Originally posted July 7, 2018
Here are two excerpts:
The negative motivation arises from moral dogmatism. There are those who wish to dogmatically assert their own values without worrying that they may not be as universal as one might suppose. For instance, this is often the case with religious fundamentalists who worry that secular society is increasingly unmoored from proper values and traditions. Ironically, the dark underside of this moral dogmatism is often a relativistic epistemology. Ethical dogmatists do not want to be confronted with the possibility that it is possible to challenge their values because they often cannot provide good reasons to back them up.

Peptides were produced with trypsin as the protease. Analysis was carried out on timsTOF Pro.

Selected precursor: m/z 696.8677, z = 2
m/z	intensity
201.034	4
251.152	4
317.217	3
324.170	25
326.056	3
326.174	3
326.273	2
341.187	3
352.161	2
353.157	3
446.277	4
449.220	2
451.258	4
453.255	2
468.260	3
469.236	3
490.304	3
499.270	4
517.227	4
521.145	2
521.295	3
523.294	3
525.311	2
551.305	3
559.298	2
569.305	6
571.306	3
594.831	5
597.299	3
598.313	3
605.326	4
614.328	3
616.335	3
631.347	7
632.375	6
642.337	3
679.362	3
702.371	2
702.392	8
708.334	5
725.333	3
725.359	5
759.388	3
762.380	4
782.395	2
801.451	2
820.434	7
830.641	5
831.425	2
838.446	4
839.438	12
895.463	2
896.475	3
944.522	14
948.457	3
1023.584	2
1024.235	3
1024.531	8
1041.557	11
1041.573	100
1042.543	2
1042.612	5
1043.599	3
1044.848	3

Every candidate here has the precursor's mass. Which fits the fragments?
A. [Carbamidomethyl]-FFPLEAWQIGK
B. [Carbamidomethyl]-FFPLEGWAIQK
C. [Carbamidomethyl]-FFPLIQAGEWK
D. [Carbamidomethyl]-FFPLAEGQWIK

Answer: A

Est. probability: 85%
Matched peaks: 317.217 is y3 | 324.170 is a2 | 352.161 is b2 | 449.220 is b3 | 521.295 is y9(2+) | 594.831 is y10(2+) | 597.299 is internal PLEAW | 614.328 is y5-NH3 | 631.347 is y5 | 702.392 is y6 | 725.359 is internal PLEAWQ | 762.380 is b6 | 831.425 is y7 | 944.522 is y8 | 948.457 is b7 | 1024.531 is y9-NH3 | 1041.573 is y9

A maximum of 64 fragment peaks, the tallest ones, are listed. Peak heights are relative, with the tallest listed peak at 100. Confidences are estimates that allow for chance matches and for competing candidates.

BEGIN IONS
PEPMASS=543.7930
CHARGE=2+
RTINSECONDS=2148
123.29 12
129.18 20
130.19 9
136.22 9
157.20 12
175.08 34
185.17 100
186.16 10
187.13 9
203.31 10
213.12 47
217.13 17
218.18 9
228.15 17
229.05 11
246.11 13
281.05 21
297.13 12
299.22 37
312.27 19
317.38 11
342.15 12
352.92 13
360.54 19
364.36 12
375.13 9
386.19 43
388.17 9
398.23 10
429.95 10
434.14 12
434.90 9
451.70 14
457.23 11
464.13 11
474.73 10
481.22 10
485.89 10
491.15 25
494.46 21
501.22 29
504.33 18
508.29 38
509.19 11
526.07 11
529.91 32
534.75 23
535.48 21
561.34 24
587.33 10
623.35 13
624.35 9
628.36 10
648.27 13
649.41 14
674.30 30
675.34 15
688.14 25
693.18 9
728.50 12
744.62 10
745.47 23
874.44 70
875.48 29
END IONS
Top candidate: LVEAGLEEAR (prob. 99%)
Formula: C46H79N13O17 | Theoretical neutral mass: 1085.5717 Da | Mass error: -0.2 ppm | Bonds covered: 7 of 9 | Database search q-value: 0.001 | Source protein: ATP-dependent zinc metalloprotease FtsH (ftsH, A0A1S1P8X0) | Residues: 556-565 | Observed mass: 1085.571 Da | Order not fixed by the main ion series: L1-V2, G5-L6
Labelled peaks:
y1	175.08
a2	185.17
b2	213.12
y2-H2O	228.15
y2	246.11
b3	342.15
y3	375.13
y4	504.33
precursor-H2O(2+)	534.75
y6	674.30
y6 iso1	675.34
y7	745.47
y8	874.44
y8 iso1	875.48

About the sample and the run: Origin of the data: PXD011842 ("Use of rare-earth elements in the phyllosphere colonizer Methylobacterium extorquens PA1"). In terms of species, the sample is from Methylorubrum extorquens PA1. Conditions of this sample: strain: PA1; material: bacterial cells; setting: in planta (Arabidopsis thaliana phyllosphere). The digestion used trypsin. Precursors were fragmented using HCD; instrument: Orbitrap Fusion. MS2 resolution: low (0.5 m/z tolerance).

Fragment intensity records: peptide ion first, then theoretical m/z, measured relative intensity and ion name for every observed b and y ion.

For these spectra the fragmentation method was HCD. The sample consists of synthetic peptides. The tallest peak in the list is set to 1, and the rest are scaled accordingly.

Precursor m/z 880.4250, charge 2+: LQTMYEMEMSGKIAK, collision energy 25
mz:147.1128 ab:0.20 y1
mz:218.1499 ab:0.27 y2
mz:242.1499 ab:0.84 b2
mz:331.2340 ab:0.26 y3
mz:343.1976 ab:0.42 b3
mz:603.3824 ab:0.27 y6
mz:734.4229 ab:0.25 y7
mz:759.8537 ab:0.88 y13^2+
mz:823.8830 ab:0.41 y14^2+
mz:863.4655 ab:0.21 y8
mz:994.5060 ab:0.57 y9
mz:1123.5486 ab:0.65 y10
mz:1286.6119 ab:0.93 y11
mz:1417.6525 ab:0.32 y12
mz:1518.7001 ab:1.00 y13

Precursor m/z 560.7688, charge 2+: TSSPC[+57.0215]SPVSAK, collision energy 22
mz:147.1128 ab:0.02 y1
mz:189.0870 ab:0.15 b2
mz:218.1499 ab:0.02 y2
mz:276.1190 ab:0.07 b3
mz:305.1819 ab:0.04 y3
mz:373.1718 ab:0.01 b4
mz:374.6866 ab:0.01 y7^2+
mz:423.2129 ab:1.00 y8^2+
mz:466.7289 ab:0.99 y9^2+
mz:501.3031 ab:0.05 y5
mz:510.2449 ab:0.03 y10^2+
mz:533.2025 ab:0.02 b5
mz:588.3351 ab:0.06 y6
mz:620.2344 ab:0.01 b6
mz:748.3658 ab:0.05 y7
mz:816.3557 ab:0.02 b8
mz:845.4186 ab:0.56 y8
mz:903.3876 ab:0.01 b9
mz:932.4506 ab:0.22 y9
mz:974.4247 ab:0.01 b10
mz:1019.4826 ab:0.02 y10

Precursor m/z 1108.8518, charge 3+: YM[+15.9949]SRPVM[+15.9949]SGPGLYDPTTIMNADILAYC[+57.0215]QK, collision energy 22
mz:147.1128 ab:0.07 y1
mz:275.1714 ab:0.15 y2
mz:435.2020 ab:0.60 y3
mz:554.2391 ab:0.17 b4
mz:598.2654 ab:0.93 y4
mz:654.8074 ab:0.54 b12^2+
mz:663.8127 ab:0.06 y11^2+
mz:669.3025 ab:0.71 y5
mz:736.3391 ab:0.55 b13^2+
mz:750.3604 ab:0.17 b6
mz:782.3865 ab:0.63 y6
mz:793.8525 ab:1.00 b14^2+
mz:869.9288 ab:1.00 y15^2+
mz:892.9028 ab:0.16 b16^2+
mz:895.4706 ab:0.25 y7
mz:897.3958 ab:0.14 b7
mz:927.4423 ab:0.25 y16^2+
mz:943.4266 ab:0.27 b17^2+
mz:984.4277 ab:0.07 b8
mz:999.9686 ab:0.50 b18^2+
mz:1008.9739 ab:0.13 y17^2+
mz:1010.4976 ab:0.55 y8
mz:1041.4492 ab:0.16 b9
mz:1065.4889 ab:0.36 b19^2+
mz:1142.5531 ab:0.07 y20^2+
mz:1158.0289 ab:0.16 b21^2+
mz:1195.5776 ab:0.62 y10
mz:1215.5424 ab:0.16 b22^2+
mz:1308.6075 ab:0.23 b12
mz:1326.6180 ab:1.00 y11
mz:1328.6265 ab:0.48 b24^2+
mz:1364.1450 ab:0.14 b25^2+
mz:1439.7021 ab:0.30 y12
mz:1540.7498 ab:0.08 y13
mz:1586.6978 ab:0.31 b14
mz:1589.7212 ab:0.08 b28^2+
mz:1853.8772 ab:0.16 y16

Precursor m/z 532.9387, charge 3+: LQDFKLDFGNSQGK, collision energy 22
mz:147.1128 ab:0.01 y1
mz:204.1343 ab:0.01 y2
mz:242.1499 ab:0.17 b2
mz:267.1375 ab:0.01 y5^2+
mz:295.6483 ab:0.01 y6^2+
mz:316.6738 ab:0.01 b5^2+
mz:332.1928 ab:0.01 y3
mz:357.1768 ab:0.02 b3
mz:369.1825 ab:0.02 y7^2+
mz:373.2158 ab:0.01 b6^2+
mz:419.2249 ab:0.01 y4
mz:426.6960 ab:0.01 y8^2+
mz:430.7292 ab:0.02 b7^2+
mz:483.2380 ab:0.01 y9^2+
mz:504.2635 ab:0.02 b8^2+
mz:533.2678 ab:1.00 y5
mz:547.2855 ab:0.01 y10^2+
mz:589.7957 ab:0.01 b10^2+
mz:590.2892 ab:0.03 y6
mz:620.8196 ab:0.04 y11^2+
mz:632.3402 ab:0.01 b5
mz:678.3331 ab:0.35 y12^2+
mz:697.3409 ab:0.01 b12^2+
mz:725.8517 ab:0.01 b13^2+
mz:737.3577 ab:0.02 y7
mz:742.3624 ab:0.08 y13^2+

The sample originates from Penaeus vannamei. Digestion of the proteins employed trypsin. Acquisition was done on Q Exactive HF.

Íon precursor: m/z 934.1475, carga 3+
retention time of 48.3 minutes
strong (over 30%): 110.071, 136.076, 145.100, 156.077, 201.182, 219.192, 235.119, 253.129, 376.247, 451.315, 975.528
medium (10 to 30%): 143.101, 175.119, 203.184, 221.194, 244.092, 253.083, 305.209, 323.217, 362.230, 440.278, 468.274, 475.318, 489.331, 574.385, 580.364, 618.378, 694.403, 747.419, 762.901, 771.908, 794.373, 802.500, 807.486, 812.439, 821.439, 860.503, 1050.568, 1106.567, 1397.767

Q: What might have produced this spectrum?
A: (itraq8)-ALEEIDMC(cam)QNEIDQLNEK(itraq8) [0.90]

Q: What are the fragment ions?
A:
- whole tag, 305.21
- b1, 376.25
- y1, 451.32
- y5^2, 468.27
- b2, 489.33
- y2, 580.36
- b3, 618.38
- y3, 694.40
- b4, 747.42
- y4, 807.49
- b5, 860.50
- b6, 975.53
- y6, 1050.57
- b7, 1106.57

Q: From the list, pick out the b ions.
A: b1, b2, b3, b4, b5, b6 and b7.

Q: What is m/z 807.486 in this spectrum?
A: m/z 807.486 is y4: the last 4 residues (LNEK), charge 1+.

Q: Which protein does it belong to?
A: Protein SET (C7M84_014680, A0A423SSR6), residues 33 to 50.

These issues are all of considerable philosophical interest. In what follows, I want to press on just one issue that is often missed in debates between those who believe there are universal values, and those who believe that what is ethically correct is relative to either a culture or to the subjective preference of individuals. The issue I wish to explore is this: even if we know which values are universal, why should we feel compelled to adhere to them? Put more simply, even if we know what it is to be good, why should we bother to be good? This is one of the major questions addressed by what is often called meta-ethics.
The information is here.